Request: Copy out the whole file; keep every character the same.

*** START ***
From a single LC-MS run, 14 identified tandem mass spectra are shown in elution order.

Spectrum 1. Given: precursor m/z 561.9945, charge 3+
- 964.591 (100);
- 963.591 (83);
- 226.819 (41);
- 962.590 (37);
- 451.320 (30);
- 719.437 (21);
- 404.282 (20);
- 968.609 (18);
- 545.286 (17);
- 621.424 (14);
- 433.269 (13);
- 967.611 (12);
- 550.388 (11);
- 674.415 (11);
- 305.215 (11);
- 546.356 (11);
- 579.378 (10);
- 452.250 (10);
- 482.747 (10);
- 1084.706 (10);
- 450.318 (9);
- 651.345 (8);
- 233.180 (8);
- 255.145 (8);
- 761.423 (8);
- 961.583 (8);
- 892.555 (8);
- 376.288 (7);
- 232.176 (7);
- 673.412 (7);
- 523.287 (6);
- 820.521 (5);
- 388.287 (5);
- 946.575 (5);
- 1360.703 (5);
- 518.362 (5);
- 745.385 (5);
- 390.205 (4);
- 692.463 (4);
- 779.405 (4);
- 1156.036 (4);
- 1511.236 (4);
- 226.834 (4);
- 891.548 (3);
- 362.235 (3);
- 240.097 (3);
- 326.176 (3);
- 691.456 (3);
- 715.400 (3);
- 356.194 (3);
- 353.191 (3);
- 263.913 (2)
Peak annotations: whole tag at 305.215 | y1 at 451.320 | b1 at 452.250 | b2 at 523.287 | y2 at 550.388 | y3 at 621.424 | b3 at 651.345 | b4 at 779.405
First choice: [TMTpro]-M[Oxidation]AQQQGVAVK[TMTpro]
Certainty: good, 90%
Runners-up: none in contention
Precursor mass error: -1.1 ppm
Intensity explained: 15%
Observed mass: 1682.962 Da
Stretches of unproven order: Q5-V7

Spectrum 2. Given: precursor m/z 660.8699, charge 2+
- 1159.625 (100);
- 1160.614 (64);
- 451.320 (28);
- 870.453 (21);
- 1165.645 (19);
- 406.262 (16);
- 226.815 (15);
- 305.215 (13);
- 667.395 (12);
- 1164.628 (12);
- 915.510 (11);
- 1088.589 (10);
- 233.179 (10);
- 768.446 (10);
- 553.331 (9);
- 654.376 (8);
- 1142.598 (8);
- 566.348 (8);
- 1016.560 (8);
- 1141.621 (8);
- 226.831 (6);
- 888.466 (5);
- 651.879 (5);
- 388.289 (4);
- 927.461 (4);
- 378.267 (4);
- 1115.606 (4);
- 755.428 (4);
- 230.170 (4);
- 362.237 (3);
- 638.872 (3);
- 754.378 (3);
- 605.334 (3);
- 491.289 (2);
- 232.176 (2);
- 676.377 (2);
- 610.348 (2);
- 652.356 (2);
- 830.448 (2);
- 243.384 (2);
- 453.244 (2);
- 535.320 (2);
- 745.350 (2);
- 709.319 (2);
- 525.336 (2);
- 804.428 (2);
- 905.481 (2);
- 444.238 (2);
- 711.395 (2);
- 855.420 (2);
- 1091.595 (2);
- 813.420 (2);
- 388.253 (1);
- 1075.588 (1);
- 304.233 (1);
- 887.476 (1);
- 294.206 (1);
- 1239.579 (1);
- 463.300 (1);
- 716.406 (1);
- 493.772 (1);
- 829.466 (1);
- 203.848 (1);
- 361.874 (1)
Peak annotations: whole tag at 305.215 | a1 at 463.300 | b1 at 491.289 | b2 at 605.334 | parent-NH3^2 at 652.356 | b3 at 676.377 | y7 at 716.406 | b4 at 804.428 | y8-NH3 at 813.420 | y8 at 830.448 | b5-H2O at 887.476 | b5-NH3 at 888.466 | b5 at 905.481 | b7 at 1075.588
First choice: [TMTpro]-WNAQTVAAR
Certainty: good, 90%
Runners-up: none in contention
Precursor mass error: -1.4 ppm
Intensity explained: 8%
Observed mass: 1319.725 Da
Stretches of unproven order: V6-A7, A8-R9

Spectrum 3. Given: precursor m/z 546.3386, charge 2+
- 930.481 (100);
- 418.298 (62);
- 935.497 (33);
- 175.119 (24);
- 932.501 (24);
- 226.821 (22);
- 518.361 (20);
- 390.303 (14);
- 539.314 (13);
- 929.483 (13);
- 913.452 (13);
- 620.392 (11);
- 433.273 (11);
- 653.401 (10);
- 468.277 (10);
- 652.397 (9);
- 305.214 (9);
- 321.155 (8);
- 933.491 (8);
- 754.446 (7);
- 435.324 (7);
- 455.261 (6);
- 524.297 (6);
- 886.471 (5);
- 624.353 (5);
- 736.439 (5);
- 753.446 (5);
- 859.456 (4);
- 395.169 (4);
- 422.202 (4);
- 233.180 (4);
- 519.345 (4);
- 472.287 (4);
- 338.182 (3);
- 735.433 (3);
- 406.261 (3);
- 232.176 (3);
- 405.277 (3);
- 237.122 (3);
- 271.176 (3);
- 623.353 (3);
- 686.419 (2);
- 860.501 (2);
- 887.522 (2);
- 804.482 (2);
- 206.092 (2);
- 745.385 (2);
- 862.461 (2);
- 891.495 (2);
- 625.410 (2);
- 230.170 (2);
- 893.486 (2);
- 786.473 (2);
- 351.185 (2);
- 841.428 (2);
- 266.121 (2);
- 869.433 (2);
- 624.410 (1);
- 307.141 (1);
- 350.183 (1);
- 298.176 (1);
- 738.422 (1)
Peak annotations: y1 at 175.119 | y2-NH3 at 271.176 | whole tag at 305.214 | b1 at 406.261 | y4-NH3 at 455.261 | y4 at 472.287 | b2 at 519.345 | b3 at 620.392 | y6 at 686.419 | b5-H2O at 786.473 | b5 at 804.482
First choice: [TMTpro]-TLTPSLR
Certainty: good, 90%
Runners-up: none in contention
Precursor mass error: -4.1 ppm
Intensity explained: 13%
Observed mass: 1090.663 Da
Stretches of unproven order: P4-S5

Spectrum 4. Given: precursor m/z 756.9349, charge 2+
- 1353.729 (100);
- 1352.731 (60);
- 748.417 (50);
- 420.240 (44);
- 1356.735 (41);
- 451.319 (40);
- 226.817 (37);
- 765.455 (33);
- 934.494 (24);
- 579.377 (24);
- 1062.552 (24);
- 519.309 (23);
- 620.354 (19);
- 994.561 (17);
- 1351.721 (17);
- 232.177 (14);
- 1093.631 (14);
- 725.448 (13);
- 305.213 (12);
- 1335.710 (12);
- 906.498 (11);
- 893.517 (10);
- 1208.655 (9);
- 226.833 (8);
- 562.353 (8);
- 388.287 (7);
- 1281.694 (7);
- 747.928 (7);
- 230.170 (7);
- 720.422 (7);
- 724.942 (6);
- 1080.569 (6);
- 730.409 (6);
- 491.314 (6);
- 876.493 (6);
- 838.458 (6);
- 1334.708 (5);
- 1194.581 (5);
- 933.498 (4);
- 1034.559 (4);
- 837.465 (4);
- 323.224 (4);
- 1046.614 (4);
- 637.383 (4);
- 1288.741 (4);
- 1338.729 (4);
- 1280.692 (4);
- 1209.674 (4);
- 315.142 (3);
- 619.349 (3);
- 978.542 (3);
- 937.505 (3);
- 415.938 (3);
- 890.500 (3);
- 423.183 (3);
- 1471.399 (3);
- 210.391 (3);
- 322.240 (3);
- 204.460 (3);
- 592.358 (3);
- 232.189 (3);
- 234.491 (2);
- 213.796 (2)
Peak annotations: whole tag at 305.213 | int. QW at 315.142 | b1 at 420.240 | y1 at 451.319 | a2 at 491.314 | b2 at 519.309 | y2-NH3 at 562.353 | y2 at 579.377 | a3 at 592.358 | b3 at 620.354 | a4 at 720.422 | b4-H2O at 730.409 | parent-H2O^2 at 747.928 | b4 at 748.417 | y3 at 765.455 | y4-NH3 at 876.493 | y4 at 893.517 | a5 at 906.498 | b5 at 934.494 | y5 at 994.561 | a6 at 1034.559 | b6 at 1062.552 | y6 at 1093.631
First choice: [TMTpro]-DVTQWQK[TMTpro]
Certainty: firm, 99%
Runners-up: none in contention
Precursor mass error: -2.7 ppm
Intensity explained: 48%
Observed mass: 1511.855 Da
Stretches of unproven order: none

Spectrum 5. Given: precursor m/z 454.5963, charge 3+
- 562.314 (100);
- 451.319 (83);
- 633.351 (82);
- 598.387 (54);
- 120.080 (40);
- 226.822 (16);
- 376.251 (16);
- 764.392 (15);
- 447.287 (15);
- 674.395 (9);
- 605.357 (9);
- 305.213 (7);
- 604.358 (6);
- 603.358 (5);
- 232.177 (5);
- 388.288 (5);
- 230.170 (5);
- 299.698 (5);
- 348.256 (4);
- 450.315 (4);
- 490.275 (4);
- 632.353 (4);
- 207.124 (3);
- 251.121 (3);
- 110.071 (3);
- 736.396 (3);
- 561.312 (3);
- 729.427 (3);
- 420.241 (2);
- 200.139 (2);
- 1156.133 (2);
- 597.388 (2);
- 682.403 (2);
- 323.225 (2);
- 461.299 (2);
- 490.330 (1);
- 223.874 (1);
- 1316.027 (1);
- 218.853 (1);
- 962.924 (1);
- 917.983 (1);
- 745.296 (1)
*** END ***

From a single LC-MS run, 14 identified tandem mass spectra are shown in elution order.

Spectrum 1. Given: precursor m/z 561.9945, charge 3+
- 964.591 (100);
- 963.591 (83);
- 226.819 (41);
- 962.590 (37);
- 451.320 (30);
- 719.437 (21);
- 404.282 (20);
- 968.609 (18);
- 545.286 (17);
- 621.424 (14);
- 433.269 (13);
- 967.611 (12);
- 550.388 (11);
- 674.415 (11);
- 305.215 (11);
- 546.356 (11);
- 579.378 (10);
- 452.250 (10);
- 482.747 (10);
- 1084.706 (10);
- 450.318 (9);
- 651.345 (8);
- 233.180 (8);
- 255.145 (8);
- 761.423 (8);
- 961.583 (8);
- 892.555 (8);
- 376.288 (7);
- 232.176 (7);
- 673.412 (7);
- 523.287 (6);
- 820.521 (5);
- 388.287 (5);
- 946.575 (5);
- 1360.703 (5);
- 518.362 (5);
- 745.385 (5);
- 390.205 (4);
- 692.463 (4);
- 779.405 (4);
- 1156.036 (4);
- 1511.236 (4);
- 226.834 (4);
- 891.548 (3);
- 362.235 (3);
- 240.097 (3);
- 326.176 (3);
- 691.456 (3);
- 715.400 (3);
- 356.194 (3);
- 353.191 (3);
- 263.913 (2)
Peak annotations: whole tag at 305.215 | y1 at 451.320 | b1 at 452.250 | b2 at 523.287 | y2 at 550.388 | y3 at 621.424 | b3 at 651.345 | b4 at 779.405
First choice: [TMTpro]-M[Oxidation]AQQQGVAVK[TMTpro]
Certainty: good, 90%
Runners-up: none in contention
Precursor mass error: -1.1 ppm
Intensity explained: 15%
Observed mass: 1682.962 Da
Stretches of unproven order: Q5-V7

Spectrum 2. Given: precursor m/z 660.8699, charge 2+
- 1159.625 (100);
- 1160.614 (64);
- 451.320 (28);
- 870.453 (21);
- 1165.645 (19);
- 406.262 (16);
- 226.815 (15);
- 305.215 (13);
- 667.395 (12);
- 1164.628 (12);
- 915.510 (11);
- 1088.589 (10);
- 233.179 (10);
- 768.446 (10);
- 553.331 (9);
- 654.376 (8);
- 1142.598 (8);
- 566.348 (8);
- 1016.560 (8);
- 1141.621 (8);
- 226.831 (6);
- 888.466 (5);
- 651.879 (5);
- 388.289 (4);
- 927.461 (4);
- 378.267 (4);
- 1115.606 (4);
- 755.428 (4);
- 230.170 (4);
- 362.237 (3);
- 638.872 (3);
- 754.378 (3);
- 605.334 (3);
- 491.289 (2);
- 232.176 (2);
- 676.377 (2);
- 610.348 (2);
- 652.356 (2);
- 830.448 (2);
- 243.384 (2);
- 453.244 (2);
- 535.320 (2);
- 745.350 (2);
- 709.319 (2);
- 525.336 (2);
- 804.428 (2);
- 905.481 (2);
- 444.238 (2);
- 711.395 (2);
- 855.420 (2);
- 1091.595 (2);
- 813.420 (2);
- 388.253 (1);
- 1075.588 (1);
- 304.233 (1);
- 887.476 (1);
- 294.206 (1);
- 1239.579 (1);
- 463.300 (1);
- 716.406 (1);
- 493.772 (1);
- 829.466 (1);
- 203.848 (1);
- 361.874 (1)
Peak annotations: whole tag at 305.215 | a1 at 463.300 | b1 at 491.289 | b2 at 605.334 | parent-NH3^2 at 652.356 | b3 at 676.377 | y7 at 716.406 | b4 at 804.428 | y8-NH3 at 813.420 | y8 at 830.448 | b5-H2O at 887.476 | b5-NH3 at 888.466 | b5 at 905.481 | b7 at 1075.588
First choice: [TMTpro]-WNAQTVAAR
Certainty: good, 90%
Runners-up: none in contention
Precursor mass error: -1.4 ppm
Intensity explained: 8%
Observed mass: 1319.725 Da
Stretches of unproven order: V6-A7, A8-R9

Spectrum 3. Given: precursor m/z 546.3386, charge 2+
- 930.481 (100);
- 418.298 (62);
- 935.497 (33);
- 175.119 (24);
- 932.501 (24);
- 226.821 (22);
- 518.361 (20);
- 390.303 (14);
- 539.314 (13);
- 929.483 (13);
- 913.452 (13);
- 620.392 (11);
- 433.273 (11);
- 653.401 (10);
- 468.277 (10);
- 652.397 (9);
- 305.214 (9);
- 321.155 (8);
- 933.491 (8);
- 754.446 (7);
- 435.324 (7);
- 455.261 (6);
- 524.297 (6);
- 886.471 (5);
- 624.353 (5);
- 736.439 (5);
- 753.446 (5);
- 859.456 (4);
- 395.169 (4);
- 422.202 (4);
- 233.180 (4);
- 519.345 (4);
- 472.287 (4);
- 338.182 (3);
- 735.433 (3);
- 406.261 (3);
- 232.176 (3);
- 405.277 (3);
- 237.122 (3);
- 271.176 (3);
- 623.353 (3);
- 686.419 (2);
- 860.501 (2);
- 887.522 (2);
- 804.482 (2);
- 206.092 (2);
- 745.385 (2);
- 862.461 (2);
- 891.495 (2);
- 625.410 (2);
- 230.170 (2);
- 893.486 (2);
- 786.473 (2);
- 351.185 (2);
- 841.428 (2);
- 266.121 (2);
- 869.433 (2);
- 624.410 (1);
- 307.141 (1);
- 350.183 (1);
- 298.176 (1);
- 738.422 (1)
Peak annotations: y1 at 175.119 | y2-NH3 at 271.176 | whole tag at 305.214 | b1 at 406.261 | y4-NH3 at 455.261 | y4 at 472.287 | b2 at 519.345 | b3 at 620.392 | y6 at 686.419 | b5-H2O at 786.473 | b5 at 804.482
First choice: [TMTpro]-TLTPSLR
Certainty: good, 90%
Runners-up: none in contention
Precursor mass error: -4.1 ppm
Intensity explained: 13%
Observed mass: 1090.663 Da
Stretches of unproven order: P4-S5

Spectrum 4. Given: precursor m/z 756.9349, charge 2+
- 1353.729 (100);
- 1352.731 (60);
- 748.417 (50);
- 420.240 (44);
- 1356.735 (41);
- 451.319 (40);
- 226.817 (37);
- 765.455 (33);
- 934.494 (24);
- 579.377 (24);
- 1062.552 (24);
- 519.309 (23);
- 620.354 (19);
- 994.561 (17);
- 1351.721 (17);
- 232.177 (14);
- 1093.631 (14);
- 725.448 (13);
- 305.213 (12);
- 1335.710 (12);
- 906.498 (11);
- 893.517 (10);
- 1208.655 (9);
- 226.833 (8);
- 562.353 (8);
- 388.287 (7);
- 1281.694 (7);
- 747.928 (7);
- 230.170 (7);
- 720.422 (7);
- 724.942 (6);
- 1080.569 (6);
- 730.409 (6);
- 491.314 (6);
- 876.493 (6);
- 838.458 (6);
- 1334.708 (5);
- 1194.581 (5);
- 933.498 (4);
- 1034.559 (4);
- 837.465 (4);
- 323.224 (4);
- 1046.614 (4);
- 637.383 (4);
- 1288.741 (4);
- 1338.729 (4);
- 1280.692 (4);
- 1209.674 (4);
- 315.142 (3);
- 619.349 (3);
- 978.542 (3);
- 937.505 (3);
- 415.938 (3);
- 890.500 (3);
- 423.183 (3);
- 1471.399 (3);
- 210.391 (3);
- 322.240 (3);
- 204.460 (3);
- 592.358 (3);
- 232.189 (3);
- 234.491 (2);
- 213.796 (2)
Peak annotations: whole tag at 305.213 | int. QW at 315.142 | b1 at 420.240 | y1 at 451.319 | a2 at 491.314 | b2 at 519.309 | y2-NH3 at 562.353 | y2 at 579.377 | a3 at 592.358 | b3 at 620.354 | a4 at 720.422 | b4-H2O at 730.409 | parent-H2O^2 at 747.928 | b4 at 748.417 | y3 at 765.455 | y4-NH3 at 876.493 | y4 at 893.517 | a5 at 906.498 | b5 at 934.494 | y5 at 994.561 | a6 at 1034.559 | b6 at 1062.552 | y6 at 1093.631
First choice: [TMTpro]-DVTQWQK[TMTpro]
Certainty: firm, 99%
Runners-up: none in contention
Precursor mass error: -2.7 ppm
Intensity explained: 48%
Observed mass: 1511.855 Da
Stretches of unproven order: none

Spectrum 5. Given: precursor m/z 454.5963, charge 3+
- 562.314 (100);
- 451.319 (83);
- 633.351 (82);
- 598.387 (54);
- 120.080 (40);
- 226.822 (16);
- 376.251 (16);
- 764.392 (15);
- 447.287 (15);
- 674.395 (9);
- 605.357 (9);
- 305.213 (7);
- 604.358 (6);
- 603.358 (5);
- 232.177 (5);
- 388.288 (5);
- 230.170 (5);
- 299.698 (5);
- 348.256 (4);
- 450.315 (4);
- 490.275 (4);
- 632.353 (4);
- 207.124 (3);
- 251.121 (3);
- 110.071 (3);
- 736.396 (3);
- 561.312 (3);
- 729.427 (3);
- 420.241 (2);
- 200.139 (2);
- 1156.133 (2);
- 597.388 (2);
- 682.403 (2);
- 323.225 (2);
- 461.299 (2);
- 490.330 (1);
- 223.874 (1);
- 1316.027 (1);
- 218.853 (1);
- 962.924 (1);
- 917.983 (1);
- 745.296 (1)